Are common vitamins and supplements worth the money? They don’t do as much as we think, and some could be damaging, major study suggests
- A massive analysis of 84 previous studies suggests there is no benefit in taking beta carotene, or vitamins D and E, for preventing heart disease and cancer
- In most healthy adults, key vitamins and minerals can be obtained from a well-balanced diet and daily early morning sunlight, a doctor says
A massive meta-analysis from the medical journal JAMA of 84 studies on vitamins and supplements has just been published. The aim of the review was to assess the benefits or harms of vitamins and minerals in healthy, non-pregnant adults in preventing cardiovascular disease and cancer.
It looked at beta carotene – the precursor to vitamin A – and at vitamins D and E. The researchers found that taking beta carotene supplements was linked to an increased risk of lung cancer and cardiovascular mortality.
They did not find an increased nor decreased risk for all-cause mortality, cardiovascular disease or cancer associated with taking vitamins D and E. In summary, no benefit.
Based on these findings, the United States Preventive Services Task Force recommends against the use of beta carotene or vitamin E supplements for the prevention of cardiovascular disease or cancer, and states that there’s insufficient evidence to assess the benefits or negative effects of multivitamins or other single or paired nutrient supplements for the prevention of cardiovascular disease or cancer.
This is quite a definitive statement, given that Americans spent US$50 billion on multivitamins and supplements in 2021.
Conventional wisdom argues that multivitamins or nutrient supplements still have a role in certain populations such as older adults, pregnant women or special dieters. But there is a lack of definitive consistent evidence for proven benefits of multivitamins in any of these groups.
On an individual level, a better approach remains to identify the specific nutrient deficiency and address it with specific fortified foods or diet.
For example, we continue to recommend pregnant people take a prenatal vitamin, but the quality of evidence isn’t very high that this supplement reduces the risk of a fetus being small for gestational age or developing neural tube defects.
It’s more likely that the folic acid present in the prenatal vitamin is the primary actor in healthy fetal development. So it may make more sense for pregnant people to take folic acid only, or eat more folic-acid-fortified cereal-grain products.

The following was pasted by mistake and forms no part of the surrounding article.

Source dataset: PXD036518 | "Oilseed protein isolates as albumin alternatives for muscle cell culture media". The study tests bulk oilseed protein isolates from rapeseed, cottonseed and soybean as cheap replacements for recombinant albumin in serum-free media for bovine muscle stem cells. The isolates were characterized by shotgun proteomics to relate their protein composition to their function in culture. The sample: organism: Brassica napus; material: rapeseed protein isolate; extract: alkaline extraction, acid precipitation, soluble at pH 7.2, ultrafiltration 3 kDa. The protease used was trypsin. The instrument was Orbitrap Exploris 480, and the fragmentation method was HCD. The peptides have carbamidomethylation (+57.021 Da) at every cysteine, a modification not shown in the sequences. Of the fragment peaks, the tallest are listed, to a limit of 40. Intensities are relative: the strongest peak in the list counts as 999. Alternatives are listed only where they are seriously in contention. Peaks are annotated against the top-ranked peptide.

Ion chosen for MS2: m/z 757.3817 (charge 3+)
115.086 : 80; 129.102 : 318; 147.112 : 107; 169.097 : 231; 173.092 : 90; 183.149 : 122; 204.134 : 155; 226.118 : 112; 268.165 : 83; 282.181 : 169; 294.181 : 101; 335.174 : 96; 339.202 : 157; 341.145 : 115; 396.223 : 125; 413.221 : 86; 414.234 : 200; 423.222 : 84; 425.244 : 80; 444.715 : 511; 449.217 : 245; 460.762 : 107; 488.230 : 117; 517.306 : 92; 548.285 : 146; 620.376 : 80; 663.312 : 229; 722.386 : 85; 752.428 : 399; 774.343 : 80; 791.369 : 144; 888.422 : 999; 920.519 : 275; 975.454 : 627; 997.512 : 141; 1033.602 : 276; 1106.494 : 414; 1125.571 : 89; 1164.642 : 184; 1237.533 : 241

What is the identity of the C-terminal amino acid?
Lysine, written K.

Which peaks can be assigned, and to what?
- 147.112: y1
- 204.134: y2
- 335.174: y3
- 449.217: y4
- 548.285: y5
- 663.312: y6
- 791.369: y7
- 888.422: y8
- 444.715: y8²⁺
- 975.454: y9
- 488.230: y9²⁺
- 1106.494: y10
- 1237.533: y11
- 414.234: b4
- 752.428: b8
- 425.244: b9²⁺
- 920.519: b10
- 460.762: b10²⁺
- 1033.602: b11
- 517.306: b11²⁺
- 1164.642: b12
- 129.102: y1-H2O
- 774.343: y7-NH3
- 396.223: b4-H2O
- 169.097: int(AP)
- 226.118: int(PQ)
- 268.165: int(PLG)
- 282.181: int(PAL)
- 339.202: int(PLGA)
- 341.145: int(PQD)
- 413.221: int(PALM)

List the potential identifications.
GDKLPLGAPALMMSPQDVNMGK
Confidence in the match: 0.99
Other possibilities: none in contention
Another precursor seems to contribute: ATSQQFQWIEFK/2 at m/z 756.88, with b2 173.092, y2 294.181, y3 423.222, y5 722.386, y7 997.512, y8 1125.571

This study presents a good opportunity to review how a wide-ranging healthy diet can provide some of the most important vitamins and minerals.
The best time of day to get vitamin D is in early morning sun. Doing that right after awakening sets a healthy circadian rhythm for the day and also helps you avoid more harmful UVA and UVB rays that are present starting in the early afternoon.
Magnesium is important for blood pressure control and blood glucose control. It’s a key co-factor for over 300 enzymes that regulate protein synthesis and nerve function, among other things.
Magnesium is required for the synthesis and activation of vitamin D, such that if you’re low in dietary magnesium, it doesn’t matter how much vitamin D you supplement with.
Unfortunately, our Western diet of refined grains and processed foods is a poor source of magnesium. An adequate amount of magnesium can be obtained from dark-green leafy vegetables, almonds, legumes like black beans and whole grains.
Omega-3 fatty acids form a key part of the structure of every cell we have. They are an “essential” fat – meaning the body cannot generate its own and we must obtain it from diet.
While a 2012 meta-analysis found that the heart-protecting effects of fish oil were not as strong as we once thought, there is likely a benefit in those at high risk for cardiovascular disease.
Mackerel, salmon and cod liver oil boast some of the highest levels of omega-3.
There are a total of eight essential B vitamins. Primarily, they function in converting sources of energy from carbohydrates, fats and proteins into energy.
Fifteen per cent of the population are deficient in vitamin B12, for example, particularly those who practise a vegan or vegetarian diet. Those who suffer from digestive disorders or who had gastrointestinal surgery might also be high risk for vitamin B deficiency.
The main sources for vitamin B complex include chicken, organ meats, eggs, seeds, nuts and fortified cereals and grains.